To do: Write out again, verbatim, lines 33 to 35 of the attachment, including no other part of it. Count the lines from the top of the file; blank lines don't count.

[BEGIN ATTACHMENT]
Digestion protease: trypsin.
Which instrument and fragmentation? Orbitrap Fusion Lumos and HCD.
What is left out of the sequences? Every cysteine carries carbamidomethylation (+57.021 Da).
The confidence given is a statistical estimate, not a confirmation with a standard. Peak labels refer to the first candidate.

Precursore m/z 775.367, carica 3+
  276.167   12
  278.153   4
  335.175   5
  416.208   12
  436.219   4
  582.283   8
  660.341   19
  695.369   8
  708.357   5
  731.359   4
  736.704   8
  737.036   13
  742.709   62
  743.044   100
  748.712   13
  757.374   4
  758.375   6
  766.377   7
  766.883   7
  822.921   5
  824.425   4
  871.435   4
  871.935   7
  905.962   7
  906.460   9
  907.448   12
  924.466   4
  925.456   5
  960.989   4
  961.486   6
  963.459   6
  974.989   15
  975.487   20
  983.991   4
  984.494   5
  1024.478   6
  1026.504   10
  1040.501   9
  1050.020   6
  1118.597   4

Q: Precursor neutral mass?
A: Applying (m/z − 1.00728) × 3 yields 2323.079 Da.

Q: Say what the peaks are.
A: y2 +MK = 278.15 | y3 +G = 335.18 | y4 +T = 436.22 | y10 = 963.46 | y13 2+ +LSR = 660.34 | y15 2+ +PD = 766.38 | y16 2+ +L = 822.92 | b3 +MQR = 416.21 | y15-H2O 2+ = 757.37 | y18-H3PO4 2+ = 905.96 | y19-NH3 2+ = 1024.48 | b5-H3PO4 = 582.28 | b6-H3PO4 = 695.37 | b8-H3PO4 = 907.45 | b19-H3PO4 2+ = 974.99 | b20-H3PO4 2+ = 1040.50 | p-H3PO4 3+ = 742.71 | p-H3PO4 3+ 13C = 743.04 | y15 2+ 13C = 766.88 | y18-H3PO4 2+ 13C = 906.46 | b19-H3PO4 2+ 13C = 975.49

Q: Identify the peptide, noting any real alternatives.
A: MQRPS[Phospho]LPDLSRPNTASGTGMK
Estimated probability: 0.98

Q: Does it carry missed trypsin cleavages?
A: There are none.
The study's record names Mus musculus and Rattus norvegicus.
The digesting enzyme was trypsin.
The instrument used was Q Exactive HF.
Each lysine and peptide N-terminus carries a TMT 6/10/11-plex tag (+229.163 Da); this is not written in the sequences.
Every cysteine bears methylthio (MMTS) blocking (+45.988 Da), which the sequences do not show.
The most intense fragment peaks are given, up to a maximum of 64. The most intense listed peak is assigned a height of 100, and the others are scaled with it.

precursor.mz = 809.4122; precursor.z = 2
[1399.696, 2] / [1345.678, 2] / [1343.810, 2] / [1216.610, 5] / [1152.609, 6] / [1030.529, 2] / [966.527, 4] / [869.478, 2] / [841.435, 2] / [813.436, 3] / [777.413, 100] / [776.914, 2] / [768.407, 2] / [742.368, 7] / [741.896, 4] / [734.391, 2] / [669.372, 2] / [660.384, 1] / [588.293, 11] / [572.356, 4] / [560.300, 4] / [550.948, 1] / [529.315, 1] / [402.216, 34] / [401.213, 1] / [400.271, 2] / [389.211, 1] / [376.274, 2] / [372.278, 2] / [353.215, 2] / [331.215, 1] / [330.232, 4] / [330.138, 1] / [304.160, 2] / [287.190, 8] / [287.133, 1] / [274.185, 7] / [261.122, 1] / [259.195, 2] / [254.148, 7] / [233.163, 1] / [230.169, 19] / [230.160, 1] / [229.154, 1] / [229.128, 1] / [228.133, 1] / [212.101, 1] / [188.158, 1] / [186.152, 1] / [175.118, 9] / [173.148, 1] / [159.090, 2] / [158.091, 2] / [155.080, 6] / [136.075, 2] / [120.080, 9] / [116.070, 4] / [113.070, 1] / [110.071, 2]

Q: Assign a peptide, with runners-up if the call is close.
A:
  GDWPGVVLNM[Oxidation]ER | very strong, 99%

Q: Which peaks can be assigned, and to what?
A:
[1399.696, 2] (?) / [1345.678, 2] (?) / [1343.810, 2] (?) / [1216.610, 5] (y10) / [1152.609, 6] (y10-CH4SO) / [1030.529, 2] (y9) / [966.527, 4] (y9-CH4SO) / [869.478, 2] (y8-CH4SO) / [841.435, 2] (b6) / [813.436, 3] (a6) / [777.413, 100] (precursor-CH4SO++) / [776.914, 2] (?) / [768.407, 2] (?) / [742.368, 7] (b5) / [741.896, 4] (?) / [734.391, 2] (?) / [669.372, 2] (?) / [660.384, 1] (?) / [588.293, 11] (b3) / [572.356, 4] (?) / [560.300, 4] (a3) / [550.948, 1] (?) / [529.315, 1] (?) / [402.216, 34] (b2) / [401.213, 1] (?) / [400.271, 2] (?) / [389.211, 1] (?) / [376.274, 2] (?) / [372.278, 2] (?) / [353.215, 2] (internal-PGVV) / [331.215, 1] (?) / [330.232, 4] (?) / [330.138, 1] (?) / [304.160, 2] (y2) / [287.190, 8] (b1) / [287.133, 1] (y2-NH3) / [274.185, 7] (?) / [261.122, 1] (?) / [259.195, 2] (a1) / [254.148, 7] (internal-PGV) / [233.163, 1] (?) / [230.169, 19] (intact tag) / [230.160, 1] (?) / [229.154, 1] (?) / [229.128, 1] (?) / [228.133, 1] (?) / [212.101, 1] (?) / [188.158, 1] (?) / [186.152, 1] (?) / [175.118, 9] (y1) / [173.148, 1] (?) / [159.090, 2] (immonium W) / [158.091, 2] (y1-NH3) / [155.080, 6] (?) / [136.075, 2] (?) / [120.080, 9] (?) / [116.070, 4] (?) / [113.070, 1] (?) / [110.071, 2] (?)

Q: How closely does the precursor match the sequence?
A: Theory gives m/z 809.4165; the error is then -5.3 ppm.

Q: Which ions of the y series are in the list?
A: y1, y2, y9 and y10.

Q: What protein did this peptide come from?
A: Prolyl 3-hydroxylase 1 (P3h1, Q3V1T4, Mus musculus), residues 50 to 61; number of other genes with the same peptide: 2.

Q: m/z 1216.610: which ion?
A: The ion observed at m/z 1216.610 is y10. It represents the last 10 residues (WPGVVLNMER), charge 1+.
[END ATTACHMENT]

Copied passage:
  925.456   5
  960.989   4
  961.486   6